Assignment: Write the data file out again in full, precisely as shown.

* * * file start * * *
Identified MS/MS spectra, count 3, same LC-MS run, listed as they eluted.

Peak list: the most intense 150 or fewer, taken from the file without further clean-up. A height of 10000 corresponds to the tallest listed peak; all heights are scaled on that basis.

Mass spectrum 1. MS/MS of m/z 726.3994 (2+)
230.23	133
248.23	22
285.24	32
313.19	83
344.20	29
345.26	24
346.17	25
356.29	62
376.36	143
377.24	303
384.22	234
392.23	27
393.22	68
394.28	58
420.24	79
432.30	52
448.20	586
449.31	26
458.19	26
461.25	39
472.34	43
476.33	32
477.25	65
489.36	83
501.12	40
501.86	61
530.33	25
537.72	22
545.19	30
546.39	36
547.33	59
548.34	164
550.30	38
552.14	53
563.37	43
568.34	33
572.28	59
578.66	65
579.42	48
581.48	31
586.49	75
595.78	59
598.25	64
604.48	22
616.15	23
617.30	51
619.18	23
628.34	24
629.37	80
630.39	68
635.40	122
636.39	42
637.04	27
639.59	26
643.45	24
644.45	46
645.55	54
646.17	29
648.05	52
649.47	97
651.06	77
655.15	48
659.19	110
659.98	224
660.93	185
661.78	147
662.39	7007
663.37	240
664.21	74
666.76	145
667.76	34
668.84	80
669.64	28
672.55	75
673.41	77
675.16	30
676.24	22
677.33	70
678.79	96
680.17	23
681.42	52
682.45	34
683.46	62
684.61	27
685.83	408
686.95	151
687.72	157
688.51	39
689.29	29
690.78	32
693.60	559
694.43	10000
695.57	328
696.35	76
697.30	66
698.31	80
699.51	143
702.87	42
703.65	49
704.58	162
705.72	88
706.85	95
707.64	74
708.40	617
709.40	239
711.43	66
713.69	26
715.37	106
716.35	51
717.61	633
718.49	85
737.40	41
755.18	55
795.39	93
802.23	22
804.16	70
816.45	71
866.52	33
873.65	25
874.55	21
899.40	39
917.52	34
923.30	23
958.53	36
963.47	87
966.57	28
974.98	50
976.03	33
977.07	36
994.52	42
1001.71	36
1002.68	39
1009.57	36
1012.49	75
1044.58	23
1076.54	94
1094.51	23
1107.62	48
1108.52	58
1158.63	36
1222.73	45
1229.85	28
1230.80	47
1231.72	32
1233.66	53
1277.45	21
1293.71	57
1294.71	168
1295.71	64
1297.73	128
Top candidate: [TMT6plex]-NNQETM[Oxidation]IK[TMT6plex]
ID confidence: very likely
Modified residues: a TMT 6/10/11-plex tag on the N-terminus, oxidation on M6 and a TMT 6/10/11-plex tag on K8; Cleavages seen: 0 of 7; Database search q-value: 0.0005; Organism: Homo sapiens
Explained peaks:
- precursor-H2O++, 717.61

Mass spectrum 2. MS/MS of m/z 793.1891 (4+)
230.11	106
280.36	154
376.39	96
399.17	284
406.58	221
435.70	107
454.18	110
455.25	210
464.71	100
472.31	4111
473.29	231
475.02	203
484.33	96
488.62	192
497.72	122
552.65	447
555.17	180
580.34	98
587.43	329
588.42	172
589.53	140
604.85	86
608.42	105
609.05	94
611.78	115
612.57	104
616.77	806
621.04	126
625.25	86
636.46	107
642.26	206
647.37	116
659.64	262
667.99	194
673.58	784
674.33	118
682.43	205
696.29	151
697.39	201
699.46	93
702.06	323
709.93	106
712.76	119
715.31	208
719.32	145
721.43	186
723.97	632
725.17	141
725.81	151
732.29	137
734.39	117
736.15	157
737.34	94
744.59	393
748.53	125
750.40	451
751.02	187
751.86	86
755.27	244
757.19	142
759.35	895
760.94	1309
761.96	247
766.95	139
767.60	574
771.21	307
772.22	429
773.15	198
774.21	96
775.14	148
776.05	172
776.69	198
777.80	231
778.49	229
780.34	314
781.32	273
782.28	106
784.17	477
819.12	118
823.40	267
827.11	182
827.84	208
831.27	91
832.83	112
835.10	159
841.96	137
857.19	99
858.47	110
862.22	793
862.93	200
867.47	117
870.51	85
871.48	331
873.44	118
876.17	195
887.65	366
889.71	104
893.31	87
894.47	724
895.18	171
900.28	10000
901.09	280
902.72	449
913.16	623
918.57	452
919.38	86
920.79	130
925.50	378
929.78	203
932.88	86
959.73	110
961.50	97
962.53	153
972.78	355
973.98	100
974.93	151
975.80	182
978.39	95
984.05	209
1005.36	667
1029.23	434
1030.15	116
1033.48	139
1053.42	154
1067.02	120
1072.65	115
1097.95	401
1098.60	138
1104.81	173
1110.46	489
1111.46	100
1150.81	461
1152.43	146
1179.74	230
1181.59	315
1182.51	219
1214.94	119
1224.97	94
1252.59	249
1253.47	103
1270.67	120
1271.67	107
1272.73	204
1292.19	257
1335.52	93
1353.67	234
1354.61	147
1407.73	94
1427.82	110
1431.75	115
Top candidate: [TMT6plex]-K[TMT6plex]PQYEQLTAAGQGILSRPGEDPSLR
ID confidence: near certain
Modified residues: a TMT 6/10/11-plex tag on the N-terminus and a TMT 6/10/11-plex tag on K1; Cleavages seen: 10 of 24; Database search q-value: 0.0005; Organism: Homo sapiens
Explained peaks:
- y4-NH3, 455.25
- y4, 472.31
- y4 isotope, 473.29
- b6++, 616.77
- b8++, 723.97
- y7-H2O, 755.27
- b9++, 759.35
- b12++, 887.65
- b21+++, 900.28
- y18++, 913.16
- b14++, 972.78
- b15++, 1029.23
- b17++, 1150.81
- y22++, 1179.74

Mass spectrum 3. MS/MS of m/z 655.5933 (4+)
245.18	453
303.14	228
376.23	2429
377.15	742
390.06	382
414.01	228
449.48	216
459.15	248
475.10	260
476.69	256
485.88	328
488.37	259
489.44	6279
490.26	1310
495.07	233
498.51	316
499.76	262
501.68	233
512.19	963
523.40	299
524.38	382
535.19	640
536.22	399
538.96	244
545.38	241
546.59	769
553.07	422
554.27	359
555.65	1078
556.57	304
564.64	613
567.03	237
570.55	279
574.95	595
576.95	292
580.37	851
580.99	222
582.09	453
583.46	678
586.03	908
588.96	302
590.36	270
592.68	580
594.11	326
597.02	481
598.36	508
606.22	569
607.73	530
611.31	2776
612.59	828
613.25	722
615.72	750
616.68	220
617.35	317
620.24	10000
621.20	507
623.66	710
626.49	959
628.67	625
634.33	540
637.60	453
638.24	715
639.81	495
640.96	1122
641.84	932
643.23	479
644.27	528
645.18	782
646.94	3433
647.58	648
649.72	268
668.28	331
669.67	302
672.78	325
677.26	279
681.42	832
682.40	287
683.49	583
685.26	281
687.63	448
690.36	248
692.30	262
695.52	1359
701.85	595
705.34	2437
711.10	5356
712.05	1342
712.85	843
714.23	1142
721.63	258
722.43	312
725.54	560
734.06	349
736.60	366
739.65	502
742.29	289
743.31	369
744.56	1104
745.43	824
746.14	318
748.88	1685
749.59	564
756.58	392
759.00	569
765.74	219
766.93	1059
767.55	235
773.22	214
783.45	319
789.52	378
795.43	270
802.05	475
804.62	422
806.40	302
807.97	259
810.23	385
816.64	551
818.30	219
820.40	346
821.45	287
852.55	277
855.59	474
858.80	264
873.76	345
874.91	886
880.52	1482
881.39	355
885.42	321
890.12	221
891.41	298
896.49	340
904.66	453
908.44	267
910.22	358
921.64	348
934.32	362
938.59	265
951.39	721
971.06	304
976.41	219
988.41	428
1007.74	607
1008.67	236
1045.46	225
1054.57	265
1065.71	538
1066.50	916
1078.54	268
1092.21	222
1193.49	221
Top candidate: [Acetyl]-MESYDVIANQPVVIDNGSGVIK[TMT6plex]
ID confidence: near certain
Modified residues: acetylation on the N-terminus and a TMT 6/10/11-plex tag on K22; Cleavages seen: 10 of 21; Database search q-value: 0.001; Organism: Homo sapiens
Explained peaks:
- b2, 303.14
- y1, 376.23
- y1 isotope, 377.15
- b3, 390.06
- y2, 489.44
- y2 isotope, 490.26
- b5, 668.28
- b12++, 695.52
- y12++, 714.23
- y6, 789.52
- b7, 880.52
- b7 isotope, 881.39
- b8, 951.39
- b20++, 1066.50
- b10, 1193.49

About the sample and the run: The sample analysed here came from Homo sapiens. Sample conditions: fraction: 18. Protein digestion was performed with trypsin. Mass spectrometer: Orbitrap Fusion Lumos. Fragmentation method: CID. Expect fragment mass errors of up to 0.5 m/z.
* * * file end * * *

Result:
Identified MS/MS spectra, count 3, same LC-MS run, listed as they eluted.

Peak list: the most intense 150 or fewer, taken from the file without further clean-up. A height of 10000 corresponds to the tallest listed peak; all heights are scaled on that basis.

Mass spectrum 1. MS/MS of m/z 726.3994 (2+)
230.23	133
248.23	22
285.24	32
313.19	83
344.20	29
345.26	24
346.17	25
356.29	62
376.36	143
377.24	303
384.22	234
392.23	27
393.22	68
394.28	58
420.24	79
432.30	52
448.20	586
449.31	26
458.19	26
461.25	39
472.34	43
476.33	32
477.25	65
489.36	83
501.12	40
501.86	61
530.33	25
537.72	22
545.19	30
546.39	36
547.33	59
548.34	164
550.30	38
552.14	53
563.37	43
568.34	33
572.28	59
578.66	65
579.42	48
581.48	31
586.49	75
595.78	59
598.25	64
604.48	22
616.15	23
617.30	51
619.18	23
628.34	24
629.37	80
630.39	68
635.40	122
636.39	42
637.04	27
639.59	26
643.45	24
644.45	46
645.55	54
646.17	29
648.05	52
649.47	97
651.06	77
655.15	48
659.19	110
659.98	224
660.93	185
661.78	147
662.39	7007
663.37	240
664.21	74
666.76	145
667.76	34
668.84	80
669.64	28
672.55	75
673.41	77
675.16	30
676.24	22
677.33	70
678.79	96
680.17	23
681.42	52
682.45	34
683.46	62
684.61	27
685.83	408
686.95	151
687.72	157
688.51	39
689.29	29
690.78	32
693.60	559
694.43	10000
695.57	328
696.35	76
697.30	66
698.31	80
699.51	143
702.87	42
703.65	49
704.58	162
705.72	88
706.85	95
707.64	74
708.40	617
709.40	239
711.43	66
713.69	26
715.37	106
716.35	51
717.61	633
718.49	85
737.40	41
755.18	55
795.39	93
802.23	22
804.16	70
816.45	71
866.52	33
873.65	25
874.55	21
899.40	39
917.52	34
923.30	23
958.53	36
963.47	87
966.57	28
974.98	50
976.03	33
977.07	36
994.52	42
1001.71	36
1002.68	39
1009.57	36
1012.49	75
1044.58	23
1076.54	94
1094.51	23
1107.62	48
1108.52	58
1158.63	36
1222.73	45
1229.85	28
1230.80	47
1231.72	32
1233.66	53
1277.45	21
1293.71	57
1294.71	168
1295.71	64
1297.73	128
Top candidate: [TMT6plex]-NNQETM[Oxidation]IK[TMT6plex]
ID confidence: very likely
Modified residues: a TMT 6/10/11-plex tag on the N-terminus, oxidation on M6 and a TMT 6/10/11-plex tag on K8; Cleavages seen: 0 of 7; Database search q-value: 0.0005; Organism: Homo sapiens
Explained peaks:
- precursor-H2O++, 717.61

Mass spectrum 2. MS/MS of m/z 793.1891 (4+)
230.11	106
280.36	154
376.39	96
399.17	284
406.58	221
435.70	107
454.18	110
455.25	210
464.71	100
472.31	4111
473.29	231
475.02	203
484.33	96
488.62	192
497.72	122
552.65	447
555.17	180
580.34	98
587.43	329
588.42	172
589.53	140
604.85	86
608.42	105
609.05	94
611.78	115
612.57	104
616.77	806
621.04	126
625.25	86
636.46	107
642.26	206
647.37	116
659.64	262
667.99	194
673.58	784
674.33	118
682.43	205
696.29	151
697.39	201
699.46	93
702.06	323
709.93	106
712.76	119
715.31	208
719.32	145
721.43	186
723.97	632
725.17	141
725.81	151
732.29	137
734.39	117
736.15	157
737.34	94
744.59	393
748.53	125
750.40	451
751.02	187
751.86	86
755.27	244
757.19	142
759.35	895
760.94	1309
761.96	247
766.95	139
767.60	574
771.21	307
772.22	429
773.15	198
774.21	96
775.14	148
776.05	172
776.69	198
777.80	231
778.49	229
780.34	314
781.32	273
782.28	106
784.17	477
819.12	118
823.40	267
827.11	182
827.84	208
831.27	91
832.83	112
835.10	159
841.96	137
857.19	99
858.47	110
862.22	793
862.93	200
867.47	117
870.51	85
871.48	331
873.44	118
876.17	195
887.65	366
889.71	104
893.31	87
894.47	724
895.18	171
900.28	10000
901.09	280
902.72	449
913.16	623
918.57	452
919.38	86
920.79	130
925.50	378
929.78	203
932.88	86
959.73	110
961.50	97
962.53	153
972.78	355
973.98	100
974.93	151
975.80	182
978.39	95
984.05	209
1005.36	667
1029.23	434
1030.15	116
1033.48	139
1053.42	154
1067.02	120
1072.65	115
1097.95	401
1098.60	138
1104.81	173
1110.46	489
1111.46	100
1150.81	461
1152.43	146
1179.74	230
1181.59	315
1182.51	219
1214.94	119
1224.97	94
1252.59	249
1253.47	103
1270.67	120
1271.67	107
1272.73	204
1292.19	257
1335.52	93
1353.67	234
1354.61	147
1407.73	94
1427.82	110
1431.75	115
Top candidate: [TMT6plex]-K[TMT6plex]PQYEQLTAAGQGILSRPGEDPSLR
ID confidence: near certain
Modified residues: a TMT 6/10/11-plex tag on the N-terminus and a TMT 6/10/11-plex tag on K1; Cleavages seen: 10 of 24; Database search q-value: 0.0005; Organism: Homo sapiens
Explained peaks:
- y4-NH3, 455.25
- y4, 472.31
- y4 isotope, 473.29
- b6++, 616.77
- b8++, 723.97
- y7-H2O, 755.27
- b9++, 759.35
- b12++, 887.65
- b21+++, 900.28
- y18++, 913.16
- b14++, 972.78
- b15++, 1029.23
- b17++, 1150.81
- y22++, 1179.74

Mass spectrum 3. MS/MS of m/z 655.5933 (4+)
245.18	453
303.14	228
376.23	2429
377.15	742
390.06	382
414.01	228
449.48	216
459.15	248
475.10	260
476.69	256
485.88	328
488.37	259
489.44	6279
490.26	1310
495.07	233
498.51	316
499.76	262
501.68	233
512.19	963
523.40	299
524.38	382
535.19	640
536.22	399
538.96	244
545.38	241
546.59	769
553.07	422
554.27	359
555.65	1078
556.57	304
564.64	613
567.03	237
570.55	279
574.95	595
576.95	292
580.37	851
580.99	222
582.09	453
583.46	678
586.03	908
588.96	302
590.36	270
592.68	580
594.11	326
597.02	481
598.36	508
606.22	569
607.73	530
611.31	2776
612.59	828
613.25	722
615.72	750
616.68	220
617.35	317
620.24	10000
621.20	507
623.66	710
626.49	959
628.67	625
634.33	540
637.60	453
638.24	715
639.81	495
640.96	1122
641.84	932
643.23	479
644.27	528
645.18	782
646.94	3433
647.58	648
649.72	268
668.28	331
669.67	302
672.78	325
677.26	279
681.42	832
682.40	287
683.49	583
685.26	281
687.63	448
690.36	248
692.30	262
695.52	1359
701.85	595
705.34	2437
711.10	5356
712.05	1342
712.85	843
714.23	1142
721.63	258
722.43	312
725.54	560
734.06	349
736.60	366
739.65	502
742.29	289
743.31	369
744.56	1104
745.43	824
746.14	318
748.88	1685
749.59	564
756.58	392
759.00	569
765.74	219
766.93	1059
767.55	235
773.22	214
783.45	319
789.52	378
795.43	270
802.05	475
804.62	422
806.40	302
807.97	259
810.23	385
816.64	551
818.30	219
820.40	346
821.45	287
852.55	277
855.59	474
858.80	264
873.76	345
874.91	886
880.52	1482
881.39	355
885.42	321
890.12	221
891.41	298
896.49	340
904.66	453
908.44	267
910.22	358
921.64	348
934.32	362
938.59	265
951.39	721
971.06	304
976.41	219
988.41	428
1007.74	607
1008.67	236
1045.46	225
1054.57	265
1065.71	538
1066.50	916
1078.54	268
1092.21	222
1193.49	221
Top candidate: [Acetyl]-MESYDVIANQPVVIDNGSGVIK[TMT6plex]
ID confidence: near certain
Modified residues: acetylation on the N-terminus and a TMT 6/10/11-plex tag on K22; Cleavages seen: 10 of 21; Database search q-value: 0.001; Organism: Homo sapiens
Explained peaks:
- b2, 303.14
- y1, 376.23
- y1 isotope, 377.15
- b3, 390.06
- y2, 489.44
- y2 isotope, 490.26
- b5, 668.28
- b12++, 695.52
- y12++, 714.23
- y6, 789.52
- b7, 880.52
- b7 isotope, 881.39
- b8, 951.39
- b20++, 1066.50
- b10, 1193.49

About the sample and the run: The sample analysed here came from Homo sapiens. Sample conditions: fraction: 18. Protein digestion was performed with trypsin. Mass spectrometer: Orbitrap Fusion Lumos. Fragmentation method: CID. Expect fragment mass errors of up to 0.5 m/z.